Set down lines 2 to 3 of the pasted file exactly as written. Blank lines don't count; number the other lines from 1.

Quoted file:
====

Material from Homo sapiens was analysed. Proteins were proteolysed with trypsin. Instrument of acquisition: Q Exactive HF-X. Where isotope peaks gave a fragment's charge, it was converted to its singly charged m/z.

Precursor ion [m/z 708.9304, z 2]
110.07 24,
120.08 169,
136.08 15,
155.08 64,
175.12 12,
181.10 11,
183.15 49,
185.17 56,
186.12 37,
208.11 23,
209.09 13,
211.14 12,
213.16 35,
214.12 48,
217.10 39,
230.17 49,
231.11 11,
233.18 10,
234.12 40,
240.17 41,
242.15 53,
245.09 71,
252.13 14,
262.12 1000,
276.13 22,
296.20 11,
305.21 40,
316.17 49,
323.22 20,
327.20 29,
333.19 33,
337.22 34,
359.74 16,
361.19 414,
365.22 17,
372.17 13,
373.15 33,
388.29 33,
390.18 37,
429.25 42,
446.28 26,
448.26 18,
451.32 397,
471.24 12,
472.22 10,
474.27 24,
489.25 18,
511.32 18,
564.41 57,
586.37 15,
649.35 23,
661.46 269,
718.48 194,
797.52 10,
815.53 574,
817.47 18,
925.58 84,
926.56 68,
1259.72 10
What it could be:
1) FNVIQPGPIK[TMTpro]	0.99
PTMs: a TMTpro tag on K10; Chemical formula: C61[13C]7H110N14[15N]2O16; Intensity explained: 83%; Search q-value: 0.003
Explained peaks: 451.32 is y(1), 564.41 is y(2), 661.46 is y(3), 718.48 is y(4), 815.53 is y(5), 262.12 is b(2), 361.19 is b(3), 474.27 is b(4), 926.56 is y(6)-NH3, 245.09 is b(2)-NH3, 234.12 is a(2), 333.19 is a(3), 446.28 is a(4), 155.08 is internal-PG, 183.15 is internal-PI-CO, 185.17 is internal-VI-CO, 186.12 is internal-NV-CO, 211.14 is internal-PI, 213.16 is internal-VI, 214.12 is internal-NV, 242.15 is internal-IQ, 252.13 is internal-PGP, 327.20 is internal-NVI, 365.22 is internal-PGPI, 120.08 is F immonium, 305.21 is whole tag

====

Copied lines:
Precursor ion [m/z 708.9304, z 2]
110.07 24,